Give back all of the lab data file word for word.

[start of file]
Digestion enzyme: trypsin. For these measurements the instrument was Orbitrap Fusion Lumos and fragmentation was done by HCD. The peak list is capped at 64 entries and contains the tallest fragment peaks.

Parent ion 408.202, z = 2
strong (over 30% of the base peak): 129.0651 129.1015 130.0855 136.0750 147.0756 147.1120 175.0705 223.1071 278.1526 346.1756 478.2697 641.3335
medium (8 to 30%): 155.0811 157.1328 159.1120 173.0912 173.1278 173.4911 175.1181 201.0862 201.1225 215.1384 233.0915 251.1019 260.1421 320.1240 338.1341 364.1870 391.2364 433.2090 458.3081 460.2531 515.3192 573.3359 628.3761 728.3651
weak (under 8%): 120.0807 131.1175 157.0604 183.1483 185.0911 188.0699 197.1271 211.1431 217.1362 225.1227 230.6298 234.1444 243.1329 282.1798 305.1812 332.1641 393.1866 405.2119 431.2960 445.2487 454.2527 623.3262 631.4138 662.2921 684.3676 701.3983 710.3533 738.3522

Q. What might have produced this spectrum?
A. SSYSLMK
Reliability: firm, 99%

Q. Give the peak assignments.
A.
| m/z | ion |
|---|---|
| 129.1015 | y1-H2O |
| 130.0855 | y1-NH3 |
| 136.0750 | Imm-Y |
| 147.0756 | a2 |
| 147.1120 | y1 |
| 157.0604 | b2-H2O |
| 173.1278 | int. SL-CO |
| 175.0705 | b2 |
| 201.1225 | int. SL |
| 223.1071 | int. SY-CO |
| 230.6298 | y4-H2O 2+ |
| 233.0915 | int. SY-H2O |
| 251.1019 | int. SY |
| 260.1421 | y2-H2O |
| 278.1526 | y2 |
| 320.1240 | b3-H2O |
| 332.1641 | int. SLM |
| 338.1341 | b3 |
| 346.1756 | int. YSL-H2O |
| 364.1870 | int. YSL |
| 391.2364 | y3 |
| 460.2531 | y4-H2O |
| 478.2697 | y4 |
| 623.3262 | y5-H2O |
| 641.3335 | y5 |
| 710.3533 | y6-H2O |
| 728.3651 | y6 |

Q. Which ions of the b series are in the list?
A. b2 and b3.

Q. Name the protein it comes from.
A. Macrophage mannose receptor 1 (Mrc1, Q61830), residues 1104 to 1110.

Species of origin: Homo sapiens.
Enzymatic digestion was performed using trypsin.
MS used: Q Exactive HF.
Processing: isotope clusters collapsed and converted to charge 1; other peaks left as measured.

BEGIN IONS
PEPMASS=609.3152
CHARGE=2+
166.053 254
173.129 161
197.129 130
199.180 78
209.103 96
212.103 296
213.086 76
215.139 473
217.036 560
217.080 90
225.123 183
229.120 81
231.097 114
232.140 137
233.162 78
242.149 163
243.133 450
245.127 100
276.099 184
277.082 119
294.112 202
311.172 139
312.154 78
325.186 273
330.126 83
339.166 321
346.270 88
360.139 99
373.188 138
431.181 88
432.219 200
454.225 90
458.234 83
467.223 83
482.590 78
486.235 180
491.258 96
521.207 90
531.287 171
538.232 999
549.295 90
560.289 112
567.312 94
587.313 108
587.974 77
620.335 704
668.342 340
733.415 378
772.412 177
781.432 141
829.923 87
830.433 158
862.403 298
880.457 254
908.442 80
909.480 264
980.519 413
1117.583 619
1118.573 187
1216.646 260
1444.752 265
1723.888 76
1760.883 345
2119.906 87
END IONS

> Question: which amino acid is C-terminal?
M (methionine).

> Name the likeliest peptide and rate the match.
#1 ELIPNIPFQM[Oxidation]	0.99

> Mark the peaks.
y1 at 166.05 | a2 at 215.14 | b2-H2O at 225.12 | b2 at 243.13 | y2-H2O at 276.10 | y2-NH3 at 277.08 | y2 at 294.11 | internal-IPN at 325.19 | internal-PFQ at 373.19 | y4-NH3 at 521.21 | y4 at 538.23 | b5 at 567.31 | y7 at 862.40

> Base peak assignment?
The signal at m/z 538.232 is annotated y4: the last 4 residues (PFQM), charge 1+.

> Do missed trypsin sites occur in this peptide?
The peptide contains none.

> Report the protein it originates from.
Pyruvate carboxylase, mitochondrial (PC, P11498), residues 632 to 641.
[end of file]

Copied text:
Digestion enzyme: trypsin. For these measurements the instrument was Orbitrap Fusion Lumos and fragmentation was done by HCD. The peak list is capped at 64 entries and contains the tallest fragment peaks.

Parent ion 408.202, z = 2
strong (over 30% of the base peak): 129.0651 129.1015 130.0855 136.0750 147.0756 147.1120 175.0705 223.1071 278.1526 346.1756 478.2697 641.3335
medium (8 to 30%): 155.0811 157.1328 159.1120 173.0912 173.1278 173.4911 175.1181 201.0862 201.1225 215.1384 233.0915 251.1019 260.1421 320.1240 338.1341 364.1870 391.2364 433.2090 458.3081 460.2531 515.3192 573.3359 628.3761 728.3651
weak (under 8%): 120.0807 131.1175 157.0604 183.1483 185.0911 188.0699 197.1271 211.1431 217.1362 225.1227 230.6298 234.1444 243.1329 282.1798 305.1812 332.1641 393.1866 405.2119 431.2960 445.2487 454.2527 623.3262 631.4138 662.2921 684.3676 701.3983 710.3533 738.3522

Q. What might have produced this spectrum?
A. SSYSLMK
Reliability: firm, 99%

Q. Give the peak assignments.
A.
| m/z | ion |
|---|---|
| 129.1015 | y1-H2O |
| 130.0855 | y1-NH3 |
| 136.0750 | Imm-Y |
| 147.0756 | a2 |
| 147.1120 | y1 |
| 157.0604 | b2-H2O |
| 173.1278 | int. SL-CO |
| 175.0705 | b2 |
| 201.1225 | int. SL |
| 223.1071 | int. SY-CO |
| 230.6298 | y4-H2O 2+ |
| 233.0915 | int. SY-H2O |
| 251.1019 | int. SY |
| 260.1421 | y2-H2O |
| 278.1526 | y2 |
| 320.1240 | b3-H2O |
| 332.1641 | int. SLM |
| 338.1341 | b3 |
| 346.1756 | int. YSL-H2O |
| 364.1870 | int. YSL |
| 391.2364 | y3 |
| 460.2531 | y4-H2O |
| 478.2697 | y4 |
| 623.3262 | y5-H2O |
| 641.3335 | y5 |
| 710.3533 | y6-H2O |
| 728.3651 | y6 |

Q. Which ions of the b series are in the list?
A. b2 and b3.

Q. Name the protein it comes from.
A. Macrophage mannose receptor 1 (Mrc1, Q61830), residues 1104 to 1110.

Species of origin: Homo sapiens.
Enzymatic digestion was performed using trypsin.
MS used: Q Exactive HF.
Processing: isotope clusters collapsed and converted to charge 1; other peaks left as measured.

BEGIN IONS
PEPMASS=609.3152
CHARGE=2+
166.053 254
173.129 161
197.129 130
199.180 78
209.103 96
212.103 296
213.086 76
215.139 473
217.036 560
217.080 90
225.123 183
229.120 81
231.097 114
232.140 137
233.162 78
242.149 163
243.133 450
245.127 100
276.099 184
277.082 119
294.112 202
311.172 139
312.154 78
325.186 273
330.126 83
339.166 321
346.270 88
360.139 99
373.188 138
431.181 88
432.219 200
454.225 90
458.234 83
467.223 83
482.590 78
486.235 180
491.258 96
521.207 90
531.287 171
538.232 999
549.295 90
560.289 112
567.312 94
587.313 108
587.974 77
620.335 704
668.342 340
733.415 378
772.412 177
781.432 141
829.923 87
830.433 158
862.403 298
880.457 254
908.442 80
909.480 264
980.519 413
1117.583 619
1118.573 187
1216.646 260
1444.752 265
1723.888 76
1760.883 345
2119.906 87
END IONS

> Question: which amino acid is C-terminal?
M (methionine).

> Name the likeliest peptide and rate the match.
#1 ELIPNIPFQM[Oxidation]	0.99

> Mark the peaks.
y1 at 166.05 | a2 at 215.14 | b2-H2O at 225.12 | b2 at 243.13 | y2-H2O at 276.10 | y2-NH3 at 277.08 | y2 at 294.11 | internal-IPN at 325.19 | internal-PFQ at 373.19 | y4-NH3 at 521.21 | y4 at 538.23 | b5 at 567.31 | y7 at 862.40

> Base peak assignment?
The signal at m/z 538.232 is annotated y4: the last 4 residues (PFQM), charge 1+.

> Do missed trypsin sites occur in this peptide?
The peptide contains none.

> Report the protein it originates from.
Pyruvate carboxylase, mitochondrial (PC, P11498), residues 632 to 641.